Food for thought after Stevenage pupils get a chance to propose their policies

Pupils which took part in Stevenage children's parliament taking place at Stevenage Council offices

Pupils which took part in Stevenage children's parliament taking place at Stevenage Council offices - Credit: Archant

Children got a taste of democracy in action on Monday as youngsters from primary and secondary schools across Stevenage chewed over what they would change if they ran the town for a year.

Stilianos Rama from Bedwell School takes part in Stevenage children's parliament

Stilianos Rama from Bedwell School takes part in Stevenage children's parliament - Credit: Archant

Their debating session in Stevenage Borough Council’s chamber raised hot topics including wasted food in school kitchens and play facilities in the town.

Head of St Nicholas CofE Primary and Nursery School Sarah Stevens said: “It went really well.

“We had around 90 people and the council chambers were full with children and teachers.

“We opened the floor with some feedback from the mayor and council officers about how they imagined being able to support children.”

Cllr Sharon Taylor takes part in Stevenage children's parliament

Cllr Sharon Taylor takes part in Stevenage children's parliament - Credit: Archant


You may also want to watch:


After some consideration the youngsters decided on three key issues – the amount of food waste school kitchens produce, improving park and recreation facilities for children and allowing students to use clubs at schools which they don’t attend.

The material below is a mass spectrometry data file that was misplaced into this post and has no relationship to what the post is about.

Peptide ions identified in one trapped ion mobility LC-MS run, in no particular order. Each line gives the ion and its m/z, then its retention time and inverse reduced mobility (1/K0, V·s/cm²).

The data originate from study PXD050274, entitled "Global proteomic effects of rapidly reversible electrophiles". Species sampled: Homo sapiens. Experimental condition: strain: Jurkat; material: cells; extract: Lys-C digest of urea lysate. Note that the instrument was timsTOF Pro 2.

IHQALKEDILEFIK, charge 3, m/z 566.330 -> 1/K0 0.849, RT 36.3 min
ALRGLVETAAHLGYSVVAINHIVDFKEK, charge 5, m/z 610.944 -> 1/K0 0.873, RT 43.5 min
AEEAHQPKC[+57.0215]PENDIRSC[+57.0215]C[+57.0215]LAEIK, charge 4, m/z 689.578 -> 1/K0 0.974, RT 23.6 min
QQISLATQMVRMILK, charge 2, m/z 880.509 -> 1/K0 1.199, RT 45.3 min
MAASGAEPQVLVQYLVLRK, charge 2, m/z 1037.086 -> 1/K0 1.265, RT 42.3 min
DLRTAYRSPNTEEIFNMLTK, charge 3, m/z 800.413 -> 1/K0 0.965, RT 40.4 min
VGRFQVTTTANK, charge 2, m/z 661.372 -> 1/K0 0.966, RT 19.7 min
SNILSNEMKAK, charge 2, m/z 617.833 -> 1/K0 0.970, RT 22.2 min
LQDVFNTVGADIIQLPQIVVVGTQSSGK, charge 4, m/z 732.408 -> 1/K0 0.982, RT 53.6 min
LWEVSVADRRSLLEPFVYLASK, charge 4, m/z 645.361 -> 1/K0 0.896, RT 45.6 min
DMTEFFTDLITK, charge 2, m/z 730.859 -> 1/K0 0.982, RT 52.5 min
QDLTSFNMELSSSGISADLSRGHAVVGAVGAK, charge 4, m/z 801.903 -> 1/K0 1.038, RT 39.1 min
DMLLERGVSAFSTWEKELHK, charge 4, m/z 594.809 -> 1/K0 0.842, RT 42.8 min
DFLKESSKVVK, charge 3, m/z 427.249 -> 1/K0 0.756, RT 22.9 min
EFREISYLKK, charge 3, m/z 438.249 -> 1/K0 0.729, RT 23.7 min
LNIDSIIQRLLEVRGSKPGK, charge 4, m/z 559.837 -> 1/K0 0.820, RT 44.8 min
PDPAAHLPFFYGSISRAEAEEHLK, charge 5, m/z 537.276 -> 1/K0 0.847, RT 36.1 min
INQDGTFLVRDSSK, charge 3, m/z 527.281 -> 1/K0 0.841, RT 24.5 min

They suggested that all of the wasted food their schools produce should be donated to foodbanks.

Most Read

Pupils will now go away and see how much waste is produced and look at ways of donating it.

To improve recreation facilities, every child at school in Stevenage will soon be polled on what they expect to see in the town’s parks.

These results will then be sent to the council for consideration.

The pupils also suggested that they should be able to use clubs in other schools which aren’t available in their own one.

They will now look at making this possible and see if it would be more practical to set up a website with information on all the different groups for everyone to use.

Sarah added: “I think the children learned an awful lot and showed that they would like to make their community better.

“They really became aware and weren’t afraid to ask for things and worked together to make it happen.

“Quite often kids from different schools don’t mix but they all worked together on this.”

Become a Supporter

This newspaper has been a central part of community life for many years. Our industry faces testing times, which is why we're asking for your support. Every contribution will help us continue to produce local journalism that makes a measurable difference to our community.

Become a Supporter